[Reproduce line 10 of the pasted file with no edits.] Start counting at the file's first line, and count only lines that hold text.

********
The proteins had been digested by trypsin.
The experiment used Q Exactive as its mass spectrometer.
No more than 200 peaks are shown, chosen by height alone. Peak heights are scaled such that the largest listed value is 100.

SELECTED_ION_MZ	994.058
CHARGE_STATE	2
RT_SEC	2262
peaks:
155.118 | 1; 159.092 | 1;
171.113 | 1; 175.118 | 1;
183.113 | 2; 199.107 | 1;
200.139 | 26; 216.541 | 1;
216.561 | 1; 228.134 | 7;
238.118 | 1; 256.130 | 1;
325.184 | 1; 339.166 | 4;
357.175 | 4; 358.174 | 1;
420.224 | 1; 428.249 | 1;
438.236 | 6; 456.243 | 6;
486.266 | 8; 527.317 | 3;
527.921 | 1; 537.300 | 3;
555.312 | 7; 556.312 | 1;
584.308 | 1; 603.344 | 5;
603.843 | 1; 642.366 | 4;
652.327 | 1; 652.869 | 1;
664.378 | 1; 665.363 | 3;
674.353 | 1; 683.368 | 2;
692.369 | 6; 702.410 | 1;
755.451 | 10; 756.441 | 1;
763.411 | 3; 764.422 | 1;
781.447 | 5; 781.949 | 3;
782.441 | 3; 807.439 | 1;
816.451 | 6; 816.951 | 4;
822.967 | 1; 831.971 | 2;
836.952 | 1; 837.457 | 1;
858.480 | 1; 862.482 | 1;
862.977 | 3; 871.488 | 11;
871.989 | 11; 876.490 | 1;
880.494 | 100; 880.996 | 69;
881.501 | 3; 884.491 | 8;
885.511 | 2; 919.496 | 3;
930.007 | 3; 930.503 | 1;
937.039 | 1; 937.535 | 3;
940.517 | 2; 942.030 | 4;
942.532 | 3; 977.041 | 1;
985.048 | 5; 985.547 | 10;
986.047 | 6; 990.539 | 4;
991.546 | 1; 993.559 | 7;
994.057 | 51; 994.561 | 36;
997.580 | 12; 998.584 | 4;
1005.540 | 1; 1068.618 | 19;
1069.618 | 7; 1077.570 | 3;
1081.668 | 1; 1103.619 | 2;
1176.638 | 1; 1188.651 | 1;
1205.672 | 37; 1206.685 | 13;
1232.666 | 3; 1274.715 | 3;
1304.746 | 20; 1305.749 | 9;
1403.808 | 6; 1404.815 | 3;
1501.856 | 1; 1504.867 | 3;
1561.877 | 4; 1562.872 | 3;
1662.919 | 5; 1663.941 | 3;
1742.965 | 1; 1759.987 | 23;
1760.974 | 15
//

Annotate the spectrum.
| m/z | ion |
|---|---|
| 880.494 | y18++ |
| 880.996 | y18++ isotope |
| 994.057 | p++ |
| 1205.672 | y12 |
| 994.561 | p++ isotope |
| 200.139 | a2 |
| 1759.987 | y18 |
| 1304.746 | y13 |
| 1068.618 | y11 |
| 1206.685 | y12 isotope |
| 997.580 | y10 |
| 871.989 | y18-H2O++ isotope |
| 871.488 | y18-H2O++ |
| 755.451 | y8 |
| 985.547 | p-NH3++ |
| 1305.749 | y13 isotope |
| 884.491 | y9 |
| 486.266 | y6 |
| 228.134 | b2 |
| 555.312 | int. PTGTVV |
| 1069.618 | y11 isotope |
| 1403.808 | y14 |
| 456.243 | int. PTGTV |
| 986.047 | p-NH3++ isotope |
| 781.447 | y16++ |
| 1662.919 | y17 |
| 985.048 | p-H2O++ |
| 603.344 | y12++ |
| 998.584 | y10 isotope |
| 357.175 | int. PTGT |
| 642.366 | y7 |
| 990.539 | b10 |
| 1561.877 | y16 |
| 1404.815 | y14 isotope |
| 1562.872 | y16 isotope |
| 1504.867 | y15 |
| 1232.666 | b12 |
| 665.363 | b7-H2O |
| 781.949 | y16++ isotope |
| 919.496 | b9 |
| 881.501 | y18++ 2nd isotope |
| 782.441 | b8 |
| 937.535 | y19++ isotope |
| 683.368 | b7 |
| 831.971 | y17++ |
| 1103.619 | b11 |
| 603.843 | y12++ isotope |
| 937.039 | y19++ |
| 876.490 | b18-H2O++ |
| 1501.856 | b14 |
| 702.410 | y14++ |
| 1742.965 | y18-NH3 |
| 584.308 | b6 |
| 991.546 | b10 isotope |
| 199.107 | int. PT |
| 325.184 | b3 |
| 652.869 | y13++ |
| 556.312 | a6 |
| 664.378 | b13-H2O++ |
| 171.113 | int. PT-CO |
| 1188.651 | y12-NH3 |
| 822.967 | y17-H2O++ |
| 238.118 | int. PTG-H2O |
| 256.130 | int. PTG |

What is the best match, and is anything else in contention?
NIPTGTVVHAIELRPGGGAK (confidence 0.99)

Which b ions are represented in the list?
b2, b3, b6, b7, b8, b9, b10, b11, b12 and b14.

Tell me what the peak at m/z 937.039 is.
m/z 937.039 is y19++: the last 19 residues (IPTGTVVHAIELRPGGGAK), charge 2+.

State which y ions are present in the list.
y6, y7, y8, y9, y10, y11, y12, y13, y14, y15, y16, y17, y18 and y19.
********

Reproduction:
183.113 | 2; 199.107 | 1;